We read of Christ’s coming into Judea (John 3:22), after he had kept the feast at Jerusalem; and now he left Judea four months before harvest, as is said here (John 4:35); so that it is computed that he staid in Judea about six months, to build upon the foundation John had laid there. We have no particular account of his sermons and miracles there, only in general, John 4:1.
I. That he made disciples; he prevailed with many to embrace his doctrine, and to follow him as a teacher come from God. His ministry was successful, notwithstanding the opposition it met with (Ps. 110:2, 3); mathetas poiei—it signifies the same with matheteuo—to disciples. Compare Gen. 12:5. The souls which they had gotten, which they had made (so the word is), which they had made proselytes. Note, It is Christ’s prerogative to make disciples, first to bring them to his foot, and then to form and fashion them to his will. Fit, non nascitur, Christianus—The Christian is made such, not born such. Tertullian.
II. That he baptized those whom he made disciples, admitted them by washing them with water; not himself, but by the ministry of his disciples, John 4:2. 1. Because he would put a difference between his baptism and that of John, who baptized all himself; for he baptized as a servant, Christ as a master. 2. He would apply himself more to preaching work, which was the more excellent, 1 Cor. 1:17. 3. He would put honour upon his disciples, by empowering and employing them to do it; and so train them up to further services. 4. If he had baptized some himself, they would have been apt to value themselves upon that, and despise others, which he would prevent, as Paul, 1 Cor. 1:13, 14. 5. He would reserve himself for the honour of baptizing with the Holy Ghost, Acts 1:5. 6. He would teach us that the efficacy of the sacraments depends not on any virtue in the hand that administers them, as also that what is done by his ministers, according to his direction, he owns as done by himself.
III. That he made and baptized more disciples than John; not only more than John did at this time, but more than he had done at any time. Christ’s converse was more winning than John’s. His miracles were convincing, and the cures he wrought gratis very inviting.
IV. That the Pharisees were informed of this; they heard what multitudes he baptized, for they had, from his first appearing, a jealous eye upon him, and wanted not spies to give them notice concerning him. Observe, 1. When the Pharisees thought they had got rid of John (for he was by this time imprisoned), and were pleasing themselves with that, Jesus appears, who was a greater vexation to them than ever John had been. The witnesses will rise again. 2. That which grieved them was that Christ made so many disciples. The success of the gospel exasperates its enemies, and it is a good sign that it is getting ground when the powers of darkness are enraged against it.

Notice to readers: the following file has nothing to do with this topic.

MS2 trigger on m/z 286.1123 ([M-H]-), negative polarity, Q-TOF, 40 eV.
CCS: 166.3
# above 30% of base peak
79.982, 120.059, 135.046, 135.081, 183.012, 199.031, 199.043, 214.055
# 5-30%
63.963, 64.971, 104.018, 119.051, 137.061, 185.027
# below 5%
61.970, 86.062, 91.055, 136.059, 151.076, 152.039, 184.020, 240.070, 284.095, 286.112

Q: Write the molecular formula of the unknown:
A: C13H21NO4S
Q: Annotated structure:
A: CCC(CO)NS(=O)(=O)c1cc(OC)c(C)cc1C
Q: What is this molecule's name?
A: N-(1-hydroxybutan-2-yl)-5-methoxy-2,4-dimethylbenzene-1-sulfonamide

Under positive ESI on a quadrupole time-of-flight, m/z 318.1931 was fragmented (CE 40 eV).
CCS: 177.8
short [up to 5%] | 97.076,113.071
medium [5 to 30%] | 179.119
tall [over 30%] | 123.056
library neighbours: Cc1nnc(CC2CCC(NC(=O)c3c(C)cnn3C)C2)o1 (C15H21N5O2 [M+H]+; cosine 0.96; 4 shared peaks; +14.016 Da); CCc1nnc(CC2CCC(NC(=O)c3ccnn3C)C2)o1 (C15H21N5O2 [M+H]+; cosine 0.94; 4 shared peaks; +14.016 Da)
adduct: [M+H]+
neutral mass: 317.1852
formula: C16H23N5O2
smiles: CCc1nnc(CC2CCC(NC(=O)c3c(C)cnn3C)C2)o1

V. That our Lord Jesus knew very well what informations were given in against him to the Pharisees. It is probable the informers were willing to have their names concealed, and the Pharisees loth to have their designs known; but none can dig so keep as to hide their counsels from the Lord (Isa. 29:15), and Christ is here called the Lord. He knew what was told the Pharisees, and how much, it is likely, it exceeded the truth; for it is not likely that Jesus had yet baptized more than John; but so the thing was represented, to make him appear the more formidable; see 2 Kgs. 6:12.
VI. That hereupon our Lord Jesus left Judea and departed again to go to Galilee.
1. He left Judea, because he was likely to be persecuted there even to the death; such was the rage of the Pharisees against him, and such their impious policy to devour the man-child in his infancy. To escape their designs, Christ quitted the country, and went where what he did would be less provoking than just under their eye. For, (1.) His hour was not yet come (John 7:30), the time fixed in the counsels of God, and the Old-Testament prophecies, for Messiah’s being cut off. He had not finished his testimony, and therefore would not surrender or expose himself. (2.) The disciples he had gathered in Judea were not able to bear hardships, and therefore he would not expose them. (3.) Hereby he gave an example to his own rule: When they persecute you in one city, flee to another. We are not called to suffer, while we may avoid it without sin; and therefore, though we may not, for our own preservation, change our religion, yet we may change our place. Christ secured himself, not by a miracle, but in a way common to men, for the direction and encouragement of his suffering people.
2. He departed into Galilee, because he had work to do there, and many friends and fewer enemies. He went to Galilee now, (1.) Because John’s ministry had now made way for him there; for Galilee, which was under Herod’s jurisdiction, was the last scene of John’s baptism. (2.) Because John’s imprisonment had now made room for him there. That light being now put under a bushel, the minds of people would not be divided between him and Christ. Thus both the liberties and restraints of good ministers are for the furtherance of the gospel, Phil. 1:12. But to what purpose does he go into Galilee for safety? Herod, the persecutor of John, will never be the protector of Jesus. Chemnitius here notes, Pii in hâc vitâ quos fugiant habent; ad quos vero fugiant ut in tuto sint non habent, nisi ad te, Deus, qui solus regugium nostrum es—The pious have those, in this life, to whom they can fly; but they have none to fly to, who can afford them refuge, except thee, O God.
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